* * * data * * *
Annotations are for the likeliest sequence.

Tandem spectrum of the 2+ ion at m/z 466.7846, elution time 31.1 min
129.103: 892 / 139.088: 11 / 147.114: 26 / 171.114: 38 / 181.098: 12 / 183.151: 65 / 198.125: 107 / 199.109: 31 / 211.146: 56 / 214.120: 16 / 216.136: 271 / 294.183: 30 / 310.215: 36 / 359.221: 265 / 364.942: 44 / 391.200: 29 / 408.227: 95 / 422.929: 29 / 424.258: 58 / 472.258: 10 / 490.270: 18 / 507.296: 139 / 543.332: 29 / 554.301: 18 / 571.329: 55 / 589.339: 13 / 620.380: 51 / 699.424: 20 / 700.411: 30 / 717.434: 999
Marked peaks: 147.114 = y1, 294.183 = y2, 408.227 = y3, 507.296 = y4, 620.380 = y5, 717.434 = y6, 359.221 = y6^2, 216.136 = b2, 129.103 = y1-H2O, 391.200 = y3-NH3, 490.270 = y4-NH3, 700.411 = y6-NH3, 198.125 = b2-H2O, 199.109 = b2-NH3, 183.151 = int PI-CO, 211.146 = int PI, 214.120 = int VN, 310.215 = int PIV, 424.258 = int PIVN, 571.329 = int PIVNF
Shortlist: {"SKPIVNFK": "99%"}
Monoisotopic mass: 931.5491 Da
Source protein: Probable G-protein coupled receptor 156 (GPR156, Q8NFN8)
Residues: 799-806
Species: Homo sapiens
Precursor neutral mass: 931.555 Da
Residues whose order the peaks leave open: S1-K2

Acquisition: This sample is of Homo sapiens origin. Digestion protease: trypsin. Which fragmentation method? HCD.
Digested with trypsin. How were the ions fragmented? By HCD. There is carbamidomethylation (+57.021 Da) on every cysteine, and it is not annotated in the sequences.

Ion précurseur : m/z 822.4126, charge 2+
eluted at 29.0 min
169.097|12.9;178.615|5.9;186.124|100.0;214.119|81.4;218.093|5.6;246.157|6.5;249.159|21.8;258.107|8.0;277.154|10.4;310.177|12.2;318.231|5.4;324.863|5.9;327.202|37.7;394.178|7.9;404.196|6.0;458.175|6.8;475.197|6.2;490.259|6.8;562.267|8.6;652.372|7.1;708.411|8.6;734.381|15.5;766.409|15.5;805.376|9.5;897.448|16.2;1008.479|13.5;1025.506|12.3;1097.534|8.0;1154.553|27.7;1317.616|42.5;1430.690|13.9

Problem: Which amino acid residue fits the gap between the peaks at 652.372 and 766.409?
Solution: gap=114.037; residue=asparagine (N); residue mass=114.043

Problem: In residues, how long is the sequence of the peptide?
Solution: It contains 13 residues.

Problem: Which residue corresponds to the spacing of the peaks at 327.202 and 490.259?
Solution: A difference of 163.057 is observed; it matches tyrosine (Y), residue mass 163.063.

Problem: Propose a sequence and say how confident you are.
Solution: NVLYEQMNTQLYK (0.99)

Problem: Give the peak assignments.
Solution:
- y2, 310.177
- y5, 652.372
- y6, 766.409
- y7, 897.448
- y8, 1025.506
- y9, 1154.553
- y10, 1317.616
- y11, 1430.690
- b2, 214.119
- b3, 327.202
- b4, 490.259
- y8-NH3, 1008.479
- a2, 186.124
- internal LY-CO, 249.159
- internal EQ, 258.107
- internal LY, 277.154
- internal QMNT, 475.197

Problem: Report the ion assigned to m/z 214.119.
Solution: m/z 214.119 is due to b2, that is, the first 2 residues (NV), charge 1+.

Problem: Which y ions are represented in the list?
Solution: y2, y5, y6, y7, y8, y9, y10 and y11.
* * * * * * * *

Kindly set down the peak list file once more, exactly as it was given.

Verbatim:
Annotations are for the likeliest sequence.

Tandem spectrum of the 2+ ion at m/z 466.7846, elution time 31.1 min
129.103: 892 / 139.088: 11 / 147.114: 26 / 171.114: 38 / 181.098: 12 / 183.151: 65 / 198.125: 107 / 199.109: 31 / 211.146: 56 / 214.120: 16 / 216.136: 271 / 294.183: 30 / 310.215: 36 / 359.221: 265 / 364.942: 44 / 391.200: 29 / 408.227: 95 / 422.929: 29 / 424.258: 58 / 472.258: 10 / 490.270: 18 / 507.296: 139 / 543.332: 29 / 554.301: 18 / 571.329: 55 / 589.339: 13 / 620.380: 51 / 699.424: 20 / 700.411: 30 / 717.434: 999
Marked peaks: 147.114 = y1, 294.183 = y2, 408.227 = y3, 507.296 = y4, 620.380 = y5, 717.434 = y6, 359.221 = y6^2, 216.136 = b2, 129.103 = y1-H2O, 391.200 = y3-NH3, 490.270 = y4-NH3, 700.411 = y6-NH3, 198.125 = b2-H2O, 199.109 = b2-NH3, 183.151 = int PI-CO, 211.146 = int PI, 214.120 = int VN, 310.215 = int PIV, 424.258 = int PIVN, 571.329 = int PIVNF
Shortlist: {"SKPIVNFK": "99%"}
Monoisotopic mass: 931.5491 Da
Source protein: Probable G-protein coupled receptor 156 (GPR156, Q8NFN8)
Residues: 799-806
Species: Homo sapiens
Precursor neutral mass: 931.555 Da
Residues whose order the peaks leave open: S1-K2

Acquisition: This sample is of Homo sapiens origin. Digestion protease: trypsin. Which fragmentation method? HCD.
Digested with trypsin. How were the ions fragmented? By HCD. There is carbamidomethylation (+57.021 Da) on every cysteine, and it is not annotated in the sequences.

Ion précurseur : m/z 822.4126, charge 2+
eluted at 29.0 min
169.097|12.9;178.615|5.9;186.124|100.0;214.119|81.4;218.093|5.6;246.157|6.5;249.159|21.8;258.107|8.0;277.154|10.4;310.177|12.2;318.231|5.4;324.863|5.9;327.202|37.7;394.178|7.9;404.196|6.0;458.175|6.8;475.197|6.2;490.259|6.8;562.267|8.6;652.372|7.1;708.411|8.6;734.381|15.5;766.409|15.5;805.376|9.5;897.448|16.2;1008.479|13.5;1025.506|12.3;1097.534|8.0;1154.553|27.7;1317.616|42.5;1430.690|13.9

Problem: Which amino acid residue fits the gap between the peaks at 652.372 and 766.409?
Solution: gap=114.037; residue=asparagine (N); residue mass=114.043

Problem: In residues, how long is the sequence of the peptide?
Solution: It contains 13 residues.

Problem: Which residue corresponds to the spacing of the peaks at 327.202 and 490.259?
Solution: A difference of 163.057 is observed; it matches tyrosine (Y), residue mass 163.063.

Problem: Propose a sequence and say how confident you are.
Solution: NVLYEQMNTQLYK (0.99)

Problem: Give the peak assignments.
Solution:
- y2, 310.177
- y5, 652.372
- y6, 766.409
- y7, 897.448
- y8, 1025.506
- y9, 1154.553
- y10, 1317.616
- y11, 1430.690
- b2, 214.119
- b3, 327.202
- b4, 490.259
- y8-NH3, 1008.479
- a2, 186.124
- internal LY-CO, 249.159
- internal EQ, 258.107
- internal LY, 277.154
- internal QMNT, 475.197

Problem: Report the ion assigned to m/z 214.119.
Solution: m/z 214.119 is due to b2, that is, the first 2 residues (NV), charge 1+.

Problem: Which y ions are represented in the list?
Solution: y2, y5, y6, y7, y8, y9, y10 and y11.